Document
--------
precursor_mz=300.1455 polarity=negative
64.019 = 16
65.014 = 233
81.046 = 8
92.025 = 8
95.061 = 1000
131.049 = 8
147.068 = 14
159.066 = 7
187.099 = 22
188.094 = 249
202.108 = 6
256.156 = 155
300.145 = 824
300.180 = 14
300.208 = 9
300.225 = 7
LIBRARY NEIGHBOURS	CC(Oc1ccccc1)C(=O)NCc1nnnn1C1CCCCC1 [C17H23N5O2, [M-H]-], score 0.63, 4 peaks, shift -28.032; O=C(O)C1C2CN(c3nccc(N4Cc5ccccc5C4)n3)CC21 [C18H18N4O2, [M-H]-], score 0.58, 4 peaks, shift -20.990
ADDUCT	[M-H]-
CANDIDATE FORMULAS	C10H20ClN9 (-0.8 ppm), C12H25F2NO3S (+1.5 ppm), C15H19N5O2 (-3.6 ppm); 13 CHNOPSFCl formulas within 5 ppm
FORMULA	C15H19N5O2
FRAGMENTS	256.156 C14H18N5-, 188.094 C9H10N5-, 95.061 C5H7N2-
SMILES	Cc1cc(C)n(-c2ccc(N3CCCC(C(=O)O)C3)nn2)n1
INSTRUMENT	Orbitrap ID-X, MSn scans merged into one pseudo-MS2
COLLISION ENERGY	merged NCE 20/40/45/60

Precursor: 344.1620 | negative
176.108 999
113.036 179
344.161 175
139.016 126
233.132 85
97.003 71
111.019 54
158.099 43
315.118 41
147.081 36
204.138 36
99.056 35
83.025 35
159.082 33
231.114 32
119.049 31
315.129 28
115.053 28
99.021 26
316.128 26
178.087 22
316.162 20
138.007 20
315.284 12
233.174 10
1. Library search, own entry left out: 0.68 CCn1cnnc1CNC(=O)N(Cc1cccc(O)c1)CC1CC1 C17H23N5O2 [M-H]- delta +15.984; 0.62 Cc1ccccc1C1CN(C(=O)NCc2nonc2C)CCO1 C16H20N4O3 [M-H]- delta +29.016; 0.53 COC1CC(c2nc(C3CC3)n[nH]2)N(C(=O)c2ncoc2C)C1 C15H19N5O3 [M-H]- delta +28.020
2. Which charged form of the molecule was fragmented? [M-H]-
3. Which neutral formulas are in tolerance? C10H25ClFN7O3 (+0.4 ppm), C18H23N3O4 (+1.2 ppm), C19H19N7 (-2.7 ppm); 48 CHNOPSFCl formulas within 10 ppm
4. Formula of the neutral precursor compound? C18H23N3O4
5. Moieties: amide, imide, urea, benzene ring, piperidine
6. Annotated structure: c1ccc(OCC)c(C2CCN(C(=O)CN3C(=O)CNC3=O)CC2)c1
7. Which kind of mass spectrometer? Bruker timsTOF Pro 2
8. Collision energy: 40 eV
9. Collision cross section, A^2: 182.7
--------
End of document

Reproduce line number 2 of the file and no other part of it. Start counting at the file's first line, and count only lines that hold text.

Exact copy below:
64.019 = 16